NT Royal Commission Report Released
The Royal Commission into the Protection and Detention of Children in the Northern Territory Report has been released following months of inquiring into the failings of the child protection and youth detention systems in the Northern Territory.
Few who saw the images could forget the trigger for the establishment of the Royal Commission on Four Corners - Aboriginal child Dylan Voller hooded and shackled to a chair in Don Dale Detention Centre in Darwin.
The UN Special Rapporteur on the Rights of Indigenous Peoples made clear the Australian Government’s responsibilities in her report on Australia:
Too many Aboriginal children across the country have not been afforded that treatment, respect and dignity.
The release of the Royal Commission report is a critical moment. It shines a light on the laws, policies and practices that are resulting in 97% of children in prison in the NT being Aboriginal. It proposes alternatives that must be taken up by government. Again, as the UN Special Rapporteur made clear:
The Rapporteur also noted that the crisis rates of incarceration:
“…raises concerns over racial discrimination in the administration of justice.”
States and Territories around the country are also locking up Aboriginal kids at extraordinary rates (26 times that of other Australian children), and similar cases of mistreatment and abuse have been reported in Queensland, NSW, Western Australia, Victoria, and the ACT.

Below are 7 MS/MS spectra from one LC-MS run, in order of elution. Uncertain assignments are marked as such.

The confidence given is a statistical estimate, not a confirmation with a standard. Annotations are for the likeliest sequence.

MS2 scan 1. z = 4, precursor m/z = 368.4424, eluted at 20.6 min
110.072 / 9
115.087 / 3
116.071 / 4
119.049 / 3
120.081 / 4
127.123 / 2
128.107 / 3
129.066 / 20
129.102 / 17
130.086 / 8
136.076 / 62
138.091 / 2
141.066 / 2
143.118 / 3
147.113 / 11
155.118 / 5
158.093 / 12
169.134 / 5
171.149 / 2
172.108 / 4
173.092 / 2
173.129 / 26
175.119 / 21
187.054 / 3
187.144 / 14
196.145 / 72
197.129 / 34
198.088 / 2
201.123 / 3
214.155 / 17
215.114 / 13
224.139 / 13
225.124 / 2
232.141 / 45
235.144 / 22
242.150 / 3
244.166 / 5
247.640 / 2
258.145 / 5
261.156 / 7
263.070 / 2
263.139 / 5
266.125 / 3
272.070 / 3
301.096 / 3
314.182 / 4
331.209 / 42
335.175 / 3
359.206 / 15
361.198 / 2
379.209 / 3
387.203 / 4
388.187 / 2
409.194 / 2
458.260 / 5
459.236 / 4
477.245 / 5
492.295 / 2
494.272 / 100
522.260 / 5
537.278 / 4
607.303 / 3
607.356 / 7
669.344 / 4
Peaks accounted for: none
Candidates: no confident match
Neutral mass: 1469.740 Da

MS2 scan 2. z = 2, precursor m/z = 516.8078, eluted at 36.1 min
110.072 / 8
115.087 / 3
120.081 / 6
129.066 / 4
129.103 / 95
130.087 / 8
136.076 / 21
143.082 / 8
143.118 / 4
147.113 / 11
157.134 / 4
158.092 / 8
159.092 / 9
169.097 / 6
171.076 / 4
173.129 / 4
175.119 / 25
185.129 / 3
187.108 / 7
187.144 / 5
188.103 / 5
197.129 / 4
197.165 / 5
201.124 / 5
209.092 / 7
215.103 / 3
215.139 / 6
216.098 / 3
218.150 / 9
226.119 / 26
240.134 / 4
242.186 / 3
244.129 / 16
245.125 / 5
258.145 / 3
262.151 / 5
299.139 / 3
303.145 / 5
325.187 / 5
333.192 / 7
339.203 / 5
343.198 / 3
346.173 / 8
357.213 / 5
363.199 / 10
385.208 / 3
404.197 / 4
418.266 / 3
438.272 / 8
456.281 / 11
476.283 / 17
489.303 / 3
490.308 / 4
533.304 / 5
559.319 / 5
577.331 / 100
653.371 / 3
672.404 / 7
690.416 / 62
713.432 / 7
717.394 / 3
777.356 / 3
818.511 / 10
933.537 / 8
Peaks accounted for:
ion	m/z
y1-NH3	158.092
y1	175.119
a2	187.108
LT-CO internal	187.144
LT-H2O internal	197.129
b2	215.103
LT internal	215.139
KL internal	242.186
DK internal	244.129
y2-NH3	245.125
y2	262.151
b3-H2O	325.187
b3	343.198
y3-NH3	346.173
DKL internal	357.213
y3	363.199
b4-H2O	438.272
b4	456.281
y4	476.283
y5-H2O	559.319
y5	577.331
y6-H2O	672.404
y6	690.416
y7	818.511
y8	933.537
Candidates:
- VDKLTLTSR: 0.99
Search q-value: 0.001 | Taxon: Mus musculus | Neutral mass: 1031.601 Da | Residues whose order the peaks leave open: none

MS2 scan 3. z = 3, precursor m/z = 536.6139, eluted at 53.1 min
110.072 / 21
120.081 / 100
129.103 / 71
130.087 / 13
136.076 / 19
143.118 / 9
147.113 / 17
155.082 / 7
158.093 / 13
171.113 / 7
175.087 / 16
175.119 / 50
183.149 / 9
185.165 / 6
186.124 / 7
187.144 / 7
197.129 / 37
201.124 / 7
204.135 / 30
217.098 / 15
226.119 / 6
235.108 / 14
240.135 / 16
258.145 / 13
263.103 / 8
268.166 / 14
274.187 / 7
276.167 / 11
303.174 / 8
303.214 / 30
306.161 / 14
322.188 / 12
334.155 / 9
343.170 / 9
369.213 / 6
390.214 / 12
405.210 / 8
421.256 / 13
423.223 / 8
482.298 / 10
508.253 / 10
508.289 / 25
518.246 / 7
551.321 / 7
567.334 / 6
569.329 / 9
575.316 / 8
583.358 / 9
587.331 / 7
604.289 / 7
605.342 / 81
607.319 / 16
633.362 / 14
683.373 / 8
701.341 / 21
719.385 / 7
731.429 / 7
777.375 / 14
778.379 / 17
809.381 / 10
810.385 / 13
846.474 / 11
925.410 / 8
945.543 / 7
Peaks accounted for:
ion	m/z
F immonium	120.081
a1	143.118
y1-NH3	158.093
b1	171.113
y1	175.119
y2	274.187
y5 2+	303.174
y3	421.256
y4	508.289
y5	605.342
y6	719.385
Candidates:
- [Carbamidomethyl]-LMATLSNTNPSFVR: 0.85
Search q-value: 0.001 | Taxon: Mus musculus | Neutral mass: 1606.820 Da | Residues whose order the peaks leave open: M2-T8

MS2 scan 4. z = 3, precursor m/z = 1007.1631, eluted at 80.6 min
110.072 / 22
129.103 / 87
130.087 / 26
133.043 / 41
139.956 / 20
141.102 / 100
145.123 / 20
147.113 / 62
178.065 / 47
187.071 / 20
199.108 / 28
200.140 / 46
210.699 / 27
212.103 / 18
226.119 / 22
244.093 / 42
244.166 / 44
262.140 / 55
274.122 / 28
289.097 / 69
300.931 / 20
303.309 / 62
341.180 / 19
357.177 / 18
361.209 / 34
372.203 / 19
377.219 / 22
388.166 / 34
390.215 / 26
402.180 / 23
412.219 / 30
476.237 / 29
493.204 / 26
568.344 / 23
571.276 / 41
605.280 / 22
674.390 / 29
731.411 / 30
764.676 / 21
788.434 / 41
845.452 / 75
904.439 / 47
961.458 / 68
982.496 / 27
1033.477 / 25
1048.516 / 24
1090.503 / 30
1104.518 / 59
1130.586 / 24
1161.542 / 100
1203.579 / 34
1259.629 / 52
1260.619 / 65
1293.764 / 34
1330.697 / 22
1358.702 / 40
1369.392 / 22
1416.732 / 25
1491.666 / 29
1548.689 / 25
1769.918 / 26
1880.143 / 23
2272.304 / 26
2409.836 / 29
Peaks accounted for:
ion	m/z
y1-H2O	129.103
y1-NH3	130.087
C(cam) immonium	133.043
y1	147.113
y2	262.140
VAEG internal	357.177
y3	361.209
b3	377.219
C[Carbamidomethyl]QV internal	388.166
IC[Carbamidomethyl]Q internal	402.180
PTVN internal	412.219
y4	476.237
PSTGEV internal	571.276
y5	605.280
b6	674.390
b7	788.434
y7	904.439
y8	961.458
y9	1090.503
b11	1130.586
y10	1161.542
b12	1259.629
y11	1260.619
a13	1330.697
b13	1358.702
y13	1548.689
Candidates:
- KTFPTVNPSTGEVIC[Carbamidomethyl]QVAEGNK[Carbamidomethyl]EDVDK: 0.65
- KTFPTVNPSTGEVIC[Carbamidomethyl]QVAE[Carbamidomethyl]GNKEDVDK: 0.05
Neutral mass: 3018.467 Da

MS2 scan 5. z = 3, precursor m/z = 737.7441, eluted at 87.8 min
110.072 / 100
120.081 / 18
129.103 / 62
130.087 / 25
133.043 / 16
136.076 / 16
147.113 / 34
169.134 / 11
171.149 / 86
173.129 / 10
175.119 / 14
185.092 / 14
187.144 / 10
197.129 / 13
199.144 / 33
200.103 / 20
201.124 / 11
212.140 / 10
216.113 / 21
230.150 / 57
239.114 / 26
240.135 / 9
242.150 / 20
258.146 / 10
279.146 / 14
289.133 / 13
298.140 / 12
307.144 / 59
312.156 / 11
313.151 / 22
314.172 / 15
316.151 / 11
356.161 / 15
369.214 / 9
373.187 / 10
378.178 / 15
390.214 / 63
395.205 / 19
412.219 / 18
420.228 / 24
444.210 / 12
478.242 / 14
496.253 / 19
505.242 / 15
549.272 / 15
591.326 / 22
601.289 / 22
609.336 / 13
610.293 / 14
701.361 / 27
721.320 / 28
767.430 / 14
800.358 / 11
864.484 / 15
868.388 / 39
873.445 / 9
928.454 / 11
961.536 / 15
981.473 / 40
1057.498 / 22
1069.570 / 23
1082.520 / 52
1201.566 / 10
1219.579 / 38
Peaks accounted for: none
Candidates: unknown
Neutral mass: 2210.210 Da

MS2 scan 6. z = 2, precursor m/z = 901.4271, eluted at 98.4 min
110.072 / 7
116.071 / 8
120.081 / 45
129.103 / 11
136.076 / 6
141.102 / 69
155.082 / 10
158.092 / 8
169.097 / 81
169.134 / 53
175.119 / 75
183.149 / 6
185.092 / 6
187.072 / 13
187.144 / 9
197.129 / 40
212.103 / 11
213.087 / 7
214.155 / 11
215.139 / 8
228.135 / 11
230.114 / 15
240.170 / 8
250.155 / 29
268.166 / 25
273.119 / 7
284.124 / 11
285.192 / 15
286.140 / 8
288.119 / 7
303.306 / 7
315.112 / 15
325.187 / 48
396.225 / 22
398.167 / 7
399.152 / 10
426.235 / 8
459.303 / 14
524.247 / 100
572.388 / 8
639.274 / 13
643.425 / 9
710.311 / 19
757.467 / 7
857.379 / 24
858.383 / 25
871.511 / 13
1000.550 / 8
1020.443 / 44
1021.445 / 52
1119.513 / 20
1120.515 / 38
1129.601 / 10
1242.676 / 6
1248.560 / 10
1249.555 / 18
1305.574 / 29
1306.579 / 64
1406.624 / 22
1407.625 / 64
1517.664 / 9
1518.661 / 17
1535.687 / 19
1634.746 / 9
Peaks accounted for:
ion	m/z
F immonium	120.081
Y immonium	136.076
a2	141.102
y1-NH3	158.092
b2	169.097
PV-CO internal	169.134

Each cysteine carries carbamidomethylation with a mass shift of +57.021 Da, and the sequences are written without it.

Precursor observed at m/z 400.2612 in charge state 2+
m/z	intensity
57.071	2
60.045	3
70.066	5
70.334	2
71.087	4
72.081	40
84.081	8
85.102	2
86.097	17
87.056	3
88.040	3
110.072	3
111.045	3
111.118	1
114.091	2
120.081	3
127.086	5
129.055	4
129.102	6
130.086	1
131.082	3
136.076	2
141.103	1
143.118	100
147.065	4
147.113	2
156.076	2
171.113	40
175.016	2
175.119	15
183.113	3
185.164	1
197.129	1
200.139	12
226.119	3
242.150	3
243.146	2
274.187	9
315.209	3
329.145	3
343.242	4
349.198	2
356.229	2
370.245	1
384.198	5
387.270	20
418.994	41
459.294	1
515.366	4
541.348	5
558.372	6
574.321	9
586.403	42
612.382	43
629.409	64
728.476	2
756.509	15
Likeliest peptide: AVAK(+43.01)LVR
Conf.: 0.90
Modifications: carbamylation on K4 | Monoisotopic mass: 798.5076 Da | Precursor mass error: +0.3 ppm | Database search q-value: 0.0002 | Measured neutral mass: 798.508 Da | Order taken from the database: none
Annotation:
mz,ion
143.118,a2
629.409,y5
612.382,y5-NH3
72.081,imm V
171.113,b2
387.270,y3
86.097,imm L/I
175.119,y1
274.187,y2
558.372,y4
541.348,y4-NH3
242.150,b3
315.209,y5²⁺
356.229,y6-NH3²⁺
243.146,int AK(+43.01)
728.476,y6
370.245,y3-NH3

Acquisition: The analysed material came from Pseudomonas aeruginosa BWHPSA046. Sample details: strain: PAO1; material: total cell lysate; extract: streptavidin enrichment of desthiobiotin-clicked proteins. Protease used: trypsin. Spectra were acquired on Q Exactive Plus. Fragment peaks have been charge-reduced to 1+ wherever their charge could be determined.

All Australian governments must take immediate measures to reform our youth justice systems and address the recommendations of the Royal Commission. These must be developed collaboratively with Aboriginal and Torres Strait Islander people and communities to ensure that all of Australia’s children thrive.
We’ll be releasing an open statement, along with our partners from the Change the Record Campaign, this coming Monday signed by 100 organisations seeking national leadership involving a nationally coordinated response from government. We’ll continue to push this issue with the release of our National Youth Justice Action Plan on the 27th November.
In the meantime, we need as many people as possible to sign the petition to show government that the Australian public no longer accepts locking up Aboriginal kids at 26 times the rate of other kids and treating them appallingly, locked up in jails.
We can’t let this Royal Commission be yet another inquiry that gathers dust on the shelves. Stand with us to help give the Royal Commission recommendations the best chance of success.
I’m sure you agree that we can’t let another generation of young Aboriginal and Torres Strait Islander people be let down and robbed of a future.
We will keep you informed of the next steps on this journey, and ways that you might be able to support progress on this issue.